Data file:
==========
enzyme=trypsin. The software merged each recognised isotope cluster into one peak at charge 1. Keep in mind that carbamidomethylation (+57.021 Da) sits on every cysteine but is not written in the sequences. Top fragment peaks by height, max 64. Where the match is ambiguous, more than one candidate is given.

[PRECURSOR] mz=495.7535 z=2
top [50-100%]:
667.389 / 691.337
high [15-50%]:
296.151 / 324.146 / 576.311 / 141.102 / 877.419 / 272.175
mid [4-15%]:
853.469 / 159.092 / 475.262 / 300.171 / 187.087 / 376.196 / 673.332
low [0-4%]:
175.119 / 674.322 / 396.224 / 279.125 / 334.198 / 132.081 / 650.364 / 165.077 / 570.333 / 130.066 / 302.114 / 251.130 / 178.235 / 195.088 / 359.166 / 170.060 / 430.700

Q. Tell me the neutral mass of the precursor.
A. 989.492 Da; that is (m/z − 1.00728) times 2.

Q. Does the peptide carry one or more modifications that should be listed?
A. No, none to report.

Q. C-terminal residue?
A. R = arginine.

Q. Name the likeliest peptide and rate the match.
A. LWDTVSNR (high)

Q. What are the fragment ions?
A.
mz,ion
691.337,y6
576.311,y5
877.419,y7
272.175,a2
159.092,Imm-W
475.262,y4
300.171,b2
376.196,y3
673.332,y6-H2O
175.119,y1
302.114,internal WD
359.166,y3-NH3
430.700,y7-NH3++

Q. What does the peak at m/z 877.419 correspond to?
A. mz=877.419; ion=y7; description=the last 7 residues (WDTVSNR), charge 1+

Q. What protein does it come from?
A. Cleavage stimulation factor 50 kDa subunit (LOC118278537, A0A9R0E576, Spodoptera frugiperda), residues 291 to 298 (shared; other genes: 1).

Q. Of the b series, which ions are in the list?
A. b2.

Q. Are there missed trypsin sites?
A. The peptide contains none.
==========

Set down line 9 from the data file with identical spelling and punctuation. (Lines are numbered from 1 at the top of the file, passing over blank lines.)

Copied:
low [0-4%]: